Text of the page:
This morning, when I thought about writing about Shadow of the Demon Lord, I was totally amazed that I haven’t actually mentioned it on the blog at all. Robert Schwalb’s Shadow of the Demon Lord is an amazing dark fantasy game which rested for too long on my shelf basically unread. I bought the hardcover book back in December 2016 but I now finally had the time to give it a closer look.
Shadow of the Demon Lord was influenced by a lot of games and settings I love. The rules remind me of a streamlined version of D&D combined with Novice, Expert and Master paths reminiscent of Warhammer Fantasy Roleplay’s careers. The setting, the world of Rûl, takes inspiration from the classic Warhammer World, but also from the fantasy-noir world of Eberron and the steam-fantasy setting of the Iron Kingdoms. This melange of different influences could easily end up in a weird Kitchen Sink setting, but Robert Schwalb managed to make everything fit together neatly.
When I first picked up SotDL I thought it might be an interesting alternative to Warhammer Fantasy Roleplay with a more modern and D&D-like ruleset. But it is so much more. Over the last few days I realized that SotDL is a flexible rule set which could be used for more than one setting easily. There is support for Green Ronin’s Freeport setting with the SotDL Freeport Companion. Schwalb Enterprises also released a sourcebook for Mad Max style gaming called “Godless”. People have also used SotDL for games set in Eberron, the Forgotten Realms, and even the Warhammer 40,000 universe. What makes SotDL so easily adaptable to other settings?
Characters in SotDL start out at level 0, defined by their Ancestries (like human, dwarf, changeling, clockwork, etc.). After surviving their first adventure they may choose a Novice path: Magician, Priest, Rogue, or Warrior. At 3rd level the characters can further specialize by picking an Expert path. There are sixteen expert paths including choices like Paladin, Assassin, Spellbinder or Thief. In most other games these choices would come with prerequisties, but not in SotDL. You started out as a Warrior, but now you want to throw magic spells around? Just pick a fitting Expert path and you’re good to go. Last but not least you pick a Master path at level 7. There are sixty-four of these in the core book including the Aeromancer, the Gunslinger, the Mage Knight, the Technomancer, and many more. With these many options you can build almost every character imaginable. This makes SotDL much more flexible than class-based systems.
What I also love about SotDL is that in its “default mode” campaigns are limited to about 11 adventures. Each time the characters reach a certain milestone (like the end of an adventure) the GM can decide to let them level up. SotDL doesn’t make use of experience points. Each character can reach level 10 after which the campaign should come to an end. This also fits in neatly with the apocalyptic premise of the game. The Demon Lord is an otherworldly force trying to break out of the void and into the reality in which Rhul exists. Since he’s trapped in the void (much like Cthulhu lies dreaming in R’lyeh) only his Shadow falls on the world. This Shadow can take many forms including a Black Sun, Demon Incursions, or Winter’s Grasp which causes the world to enter a new ice age. The campaign is about trying to drive back the apocalypse as long as possible or to stop it in its tracks entirely.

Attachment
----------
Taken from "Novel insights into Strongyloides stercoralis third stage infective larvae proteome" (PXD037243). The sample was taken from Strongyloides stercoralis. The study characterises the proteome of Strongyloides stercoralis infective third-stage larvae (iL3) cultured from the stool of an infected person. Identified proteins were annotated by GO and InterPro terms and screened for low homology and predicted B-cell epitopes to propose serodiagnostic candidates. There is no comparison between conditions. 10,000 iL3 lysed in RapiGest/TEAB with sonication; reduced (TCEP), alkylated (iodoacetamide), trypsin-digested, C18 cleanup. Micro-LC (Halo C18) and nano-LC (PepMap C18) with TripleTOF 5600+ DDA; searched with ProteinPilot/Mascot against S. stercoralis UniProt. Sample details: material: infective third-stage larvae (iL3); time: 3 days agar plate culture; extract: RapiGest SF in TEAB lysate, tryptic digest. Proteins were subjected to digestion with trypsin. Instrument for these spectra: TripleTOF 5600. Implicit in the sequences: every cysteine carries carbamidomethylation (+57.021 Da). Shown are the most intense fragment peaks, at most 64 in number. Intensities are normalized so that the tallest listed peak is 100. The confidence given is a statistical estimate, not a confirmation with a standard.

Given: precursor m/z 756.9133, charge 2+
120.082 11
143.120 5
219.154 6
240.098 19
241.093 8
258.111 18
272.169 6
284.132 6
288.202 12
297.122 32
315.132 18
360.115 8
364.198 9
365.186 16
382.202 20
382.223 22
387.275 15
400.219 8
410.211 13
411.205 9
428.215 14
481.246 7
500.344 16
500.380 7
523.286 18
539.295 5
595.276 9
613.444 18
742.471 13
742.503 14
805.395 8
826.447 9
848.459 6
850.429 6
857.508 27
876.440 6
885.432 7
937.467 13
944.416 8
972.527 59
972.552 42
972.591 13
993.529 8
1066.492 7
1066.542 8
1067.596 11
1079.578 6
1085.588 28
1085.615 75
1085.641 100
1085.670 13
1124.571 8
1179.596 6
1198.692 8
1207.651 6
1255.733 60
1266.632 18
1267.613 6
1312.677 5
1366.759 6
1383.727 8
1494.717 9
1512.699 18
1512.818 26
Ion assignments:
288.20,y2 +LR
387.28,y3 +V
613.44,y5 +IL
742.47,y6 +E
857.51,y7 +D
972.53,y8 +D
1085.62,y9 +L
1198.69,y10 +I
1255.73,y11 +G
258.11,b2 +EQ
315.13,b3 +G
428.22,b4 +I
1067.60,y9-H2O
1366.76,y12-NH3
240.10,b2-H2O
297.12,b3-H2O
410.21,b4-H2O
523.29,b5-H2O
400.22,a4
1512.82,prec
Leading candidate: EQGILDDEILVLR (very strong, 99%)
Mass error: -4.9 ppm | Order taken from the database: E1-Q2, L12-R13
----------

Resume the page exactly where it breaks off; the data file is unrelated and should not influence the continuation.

Another aspect of SotDL that I love is the boon and bane mechanic. Action checks are made with a d20 vs. a difficulty level. Result equal or higher than the DL are successful. The DL of hitting a foe is the foe’s Defense (basically the AC), while all other tests are made against a DL of 10. Favorable conditions add boon dice while unfavorable dice add bane dice to the roll. Bane and boom dice (which are six-sided dice) cancel each other out. After rolling the dice only the highest result is added (or substracted) from the result on the d20. Brilliant!
In my opinion SotDL hasn’t gotten as much attention as it deserves. It’s an awesome game with a lot of support by Schwalb Entertainment and a small community of fans (Update: someone pointed out to me, that this “small” community has almost 2200 members. Oops, my bad!) . If you’re looking for an extremly flexible and cleverly-written dark fantasy RPG look no further.